RBI, which has raised interest rate 13 times since March, 2010 to tame inflation, may change the tight monetary stance as the industrial production has turned negative in October recording a fall of 5.1 percent.
As regards price situation, although the headline inflation has remained close to double-digit mark in November, there are signs of moderation. The food inflation, according to the data released on Thursday, fell to a nearly four-year low of 4.35 percent during the week ended December 3.
The RBI in its mid-year policy in October had indicated that it might halt rise in interest rate if the inflationary situation does not worsen.
The bigger worry on the economic at this time is to arrest falling growth.
"Domestically, the struggle against inflation and tightening interest rate regime has contributed to lowering of growth in demand and investment. The slowdown in industrial growth is of particular concern as it impacts employment," Finance Minister Pranab Mukherjee said in New Delhi.
State Bank of India Chairman Pratip Chaudhuri had said yesterday the he did not expect the RBI to hike interest rate in its next policy.
"I don't think so because food inflation has come down significantly and steadily. RBI has said 7 percent is the level they are targeting", he told the reporters.
Besides, other experts and economists too are of opinion that RBI would pause hike in interest rate because of economic slowdown and decline in rate of price rise.
Chaudhuri added, however, that he does not expect RBI to slash the Cash Reserve Ratio (CRR) as it would be contradictory to the monetary stance of targeting inflation.
ICRA Economist Aditi Nayar said RBI is likely to keep the rates unchanged because though food inflation has fallen, manufactured products inflation still remains at an elevated level of 7.7 percent.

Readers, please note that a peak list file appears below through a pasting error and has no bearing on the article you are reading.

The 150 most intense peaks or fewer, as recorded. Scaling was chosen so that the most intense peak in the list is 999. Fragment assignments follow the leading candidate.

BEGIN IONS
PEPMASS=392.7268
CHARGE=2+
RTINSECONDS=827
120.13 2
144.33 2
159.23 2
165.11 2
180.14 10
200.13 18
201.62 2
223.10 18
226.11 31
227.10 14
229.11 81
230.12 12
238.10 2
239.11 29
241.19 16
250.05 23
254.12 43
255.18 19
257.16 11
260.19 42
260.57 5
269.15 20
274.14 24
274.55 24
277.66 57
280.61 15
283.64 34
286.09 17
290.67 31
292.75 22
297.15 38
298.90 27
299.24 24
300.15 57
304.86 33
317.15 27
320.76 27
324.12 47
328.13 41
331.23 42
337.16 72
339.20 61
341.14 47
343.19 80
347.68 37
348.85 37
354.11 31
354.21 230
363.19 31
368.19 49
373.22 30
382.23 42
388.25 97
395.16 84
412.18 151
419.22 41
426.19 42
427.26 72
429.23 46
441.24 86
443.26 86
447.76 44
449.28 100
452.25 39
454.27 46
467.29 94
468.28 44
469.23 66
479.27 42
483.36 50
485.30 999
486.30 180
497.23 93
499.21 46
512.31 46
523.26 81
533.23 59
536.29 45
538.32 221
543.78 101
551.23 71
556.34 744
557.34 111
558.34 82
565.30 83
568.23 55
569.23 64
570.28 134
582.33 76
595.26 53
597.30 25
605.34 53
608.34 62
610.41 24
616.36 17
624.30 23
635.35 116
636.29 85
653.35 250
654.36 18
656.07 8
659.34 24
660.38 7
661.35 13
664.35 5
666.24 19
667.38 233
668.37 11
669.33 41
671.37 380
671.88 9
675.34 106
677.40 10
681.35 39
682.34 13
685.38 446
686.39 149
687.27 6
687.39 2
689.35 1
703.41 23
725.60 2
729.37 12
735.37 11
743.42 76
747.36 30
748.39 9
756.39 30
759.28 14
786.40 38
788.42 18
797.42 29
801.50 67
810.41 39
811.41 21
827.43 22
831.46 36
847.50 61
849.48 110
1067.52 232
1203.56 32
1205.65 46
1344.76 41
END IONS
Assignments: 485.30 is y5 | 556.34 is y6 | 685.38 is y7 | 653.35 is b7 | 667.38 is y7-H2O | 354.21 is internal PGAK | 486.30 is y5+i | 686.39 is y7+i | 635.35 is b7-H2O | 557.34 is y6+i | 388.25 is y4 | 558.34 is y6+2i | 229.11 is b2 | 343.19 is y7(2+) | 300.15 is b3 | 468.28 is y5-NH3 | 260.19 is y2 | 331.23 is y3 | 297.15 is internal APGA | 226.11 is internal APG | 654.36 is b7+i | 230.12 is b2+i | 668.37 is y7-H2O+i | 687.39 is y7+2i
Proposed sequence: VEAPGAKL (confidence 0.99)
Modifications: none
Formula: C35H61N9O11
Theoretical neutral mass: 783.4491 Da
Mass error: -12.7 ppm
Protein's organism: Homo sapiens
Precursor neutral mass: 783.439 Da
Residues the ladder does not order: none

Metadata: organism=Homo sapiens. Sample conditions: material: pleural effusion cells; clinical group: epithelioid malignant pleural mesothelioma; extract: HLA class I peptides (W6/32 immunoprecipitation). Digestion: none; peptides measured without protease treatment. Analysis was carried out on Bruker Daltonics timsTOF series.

"With inflation related to non-food manufactured products rising in November, 2011, RBI is expected to leave the repo rate and the CRR unchanged in the upcoming mid-quarter policy to continue to dampen inflationary expectations," she said.
The country's GDP expanded by a meagre 6.9 percent in the second quarter of the current fiscal, the lowest in over two years. India Inc has blamed the rate hikes, which have increased the cost of borrowings, for hindering fresh investments and slowdown in industrial activity.
"We think the RBI will go for a pause. It is still too early to reverse the rates. Manufactured inflation still remain above 7 percent and is likely to remain high as rupee depreciation has made imports expensive.
"We expect rate cuts to come in the first quarter of 2012," Crisil Chief Economist D K Joshi said.
Industry bodies like CII and Ficci have already called upon the RBI to cut rates for ensuring industrial revival.
According to Goldman Sachs, the negative growth in IIP numbers increases the probability of an early reserve requirement cut by RBI.
"Our current expectation remains that the RBI will continue to inject liquidity through open market operations, then cut the reserve requirement ratios of banks in January, followed by repo rate cuts in March, 2012. We continue to expect the RBI to cut policy rates by an above-consensus 150 bp in 2012," Goldman Sachs said in a report.